A high priority of the brief was to radically change the internal environment of the building which remained in its mechanically ventilated deep plan 1970’s arrangement. The buildings vertical circulation was located in the centre of its 40m by 40m plan with a stair in front of a lift and toilet core. The only source of natural light was 20m away through 750mm high perimeter strip windows located at desk top level. This along with out dated finishes and direct lighting made the entire building uninspiring, gloomy, difficult to navigate and very oppressive.

Our initial reaction was to open the centre of the building to the sky, introducing rooflights and cutting holes in the floors down to ground floor level and providing a glass floor to let light into the basement. In order to demonstrate the effect of this Faber Maunsell produced a computer prediction of the light levels that could be achieved.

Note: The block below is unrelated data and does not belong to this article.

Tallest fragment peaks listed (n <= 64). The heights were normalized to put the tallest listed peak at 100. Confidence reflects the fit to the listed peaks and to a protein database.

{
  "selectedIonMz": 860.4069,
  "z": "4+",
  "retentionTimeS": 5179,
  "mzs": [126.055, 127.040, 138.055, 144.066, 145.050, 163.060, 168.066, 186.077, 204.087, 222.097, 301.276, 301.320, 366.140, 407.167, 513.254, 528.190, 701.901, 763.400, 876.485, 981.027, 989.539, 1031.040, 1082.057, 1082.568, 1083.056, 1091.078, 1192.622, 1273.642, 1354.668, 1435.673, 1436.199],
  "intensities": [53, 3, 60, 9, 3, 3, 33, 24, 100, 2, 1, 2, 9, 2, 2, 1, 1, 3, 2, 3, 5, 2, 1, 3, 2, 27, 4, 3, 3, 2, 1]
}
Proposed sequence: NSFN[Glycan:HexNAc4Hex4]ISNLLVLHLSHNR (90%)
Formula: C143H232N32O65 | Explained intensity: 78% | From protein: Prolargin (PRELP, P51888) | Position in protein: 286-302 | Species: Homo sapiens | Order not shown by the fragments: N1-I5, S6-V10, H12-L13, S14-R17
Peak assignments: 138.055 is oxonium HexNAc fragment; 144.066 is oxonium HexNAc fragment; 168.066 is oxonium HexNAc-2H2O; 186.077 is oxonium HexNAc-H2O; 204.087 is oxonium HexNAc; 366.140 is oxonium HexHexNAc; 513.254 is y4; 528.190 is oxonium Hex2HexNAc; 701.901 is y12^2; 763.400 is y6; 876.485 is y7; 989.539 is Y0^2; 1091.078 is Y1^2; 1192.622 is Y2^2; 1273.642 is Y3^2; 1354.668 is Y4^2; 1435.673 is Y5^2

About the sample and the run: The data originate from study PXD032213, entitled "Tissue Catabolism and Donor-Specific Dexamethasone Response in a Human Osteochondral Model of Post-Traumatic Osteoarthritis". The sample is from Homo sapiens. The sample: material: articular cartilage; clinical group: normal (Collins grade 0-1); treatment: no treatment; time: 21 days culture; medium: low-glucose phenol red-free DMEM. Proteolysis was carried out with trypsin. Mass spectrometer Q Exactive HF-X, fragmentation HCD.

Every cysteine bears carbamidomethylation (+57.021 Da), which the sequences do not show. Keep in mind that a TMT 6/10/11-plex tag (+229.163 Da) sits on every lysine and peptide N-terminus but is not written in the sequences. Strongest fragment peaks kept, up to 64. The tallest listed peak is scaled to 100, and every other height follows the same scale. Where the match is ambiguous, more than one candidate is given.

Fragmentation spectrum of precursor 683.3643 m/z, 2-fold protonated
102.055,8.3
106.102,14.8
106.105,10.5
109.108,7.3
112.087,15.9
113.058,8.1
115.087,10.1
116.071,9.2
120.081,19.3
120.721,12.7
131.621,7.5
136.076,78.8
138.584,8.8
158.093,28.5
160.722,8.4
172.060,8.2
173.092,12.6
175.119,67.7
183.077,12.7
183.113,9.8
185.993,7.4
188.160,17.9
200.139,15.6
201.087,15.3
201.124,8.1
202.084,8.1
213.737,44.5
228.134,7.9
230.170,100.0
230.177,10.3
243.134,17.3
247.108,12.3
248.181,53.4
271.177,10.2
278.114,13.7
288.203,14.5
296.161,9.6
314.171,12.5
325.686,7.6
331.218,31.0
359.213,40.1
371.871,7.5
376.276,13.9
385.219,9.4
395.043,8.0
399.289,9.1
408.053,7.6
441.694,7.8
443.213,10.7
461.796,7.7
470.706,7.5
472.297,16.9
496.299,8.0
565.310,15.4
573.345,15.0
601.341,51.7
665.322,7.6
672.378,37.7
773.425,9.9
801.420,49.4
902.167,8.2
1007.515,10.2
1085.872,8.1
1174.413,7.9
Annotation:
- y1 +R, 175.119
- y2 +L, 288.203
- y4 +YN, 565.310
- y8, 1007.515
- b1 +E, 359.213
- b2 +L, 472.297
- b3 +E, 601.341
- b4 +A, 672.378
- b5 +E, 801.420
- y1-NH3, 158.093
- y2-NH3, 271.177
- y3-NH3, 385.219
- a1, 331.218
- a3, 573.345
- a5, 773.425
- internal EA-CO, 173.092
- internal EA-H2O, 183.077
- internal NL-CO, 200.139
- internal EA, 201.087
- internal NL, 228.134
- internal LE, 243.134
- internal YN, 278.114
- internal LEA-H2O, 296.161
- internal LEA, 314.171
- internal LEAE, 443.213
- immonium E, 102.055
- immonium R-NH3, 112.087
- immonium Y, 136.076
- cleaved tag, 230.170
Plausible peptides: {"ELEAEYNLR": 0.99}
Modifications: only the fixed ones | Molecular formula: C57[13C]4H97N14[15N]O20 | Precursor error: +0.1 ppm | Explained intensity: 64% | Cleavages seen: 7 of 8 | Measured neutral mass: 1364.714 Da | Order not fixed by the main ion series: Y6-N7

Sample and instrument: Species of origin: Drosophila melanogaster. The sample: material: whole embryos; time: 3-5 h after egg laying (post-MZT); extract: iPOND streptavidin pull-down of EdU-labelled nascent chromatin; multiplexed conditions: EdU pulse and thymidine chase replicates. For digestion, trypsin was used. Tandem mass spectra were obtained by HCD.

David Wilson Library, University of Leicester building

The effect would be dramatic and the University could see the benefit immediately. The rooflights would be incorporated into the new extension in order to make a connecting street through the entire length of the remodelled and extended library. The introduction of the atrium created two 16m wide floor plates naturally lit from both sides, closer to the best practice plan depths recommended in the British Council for Offices (BCO) guidelines.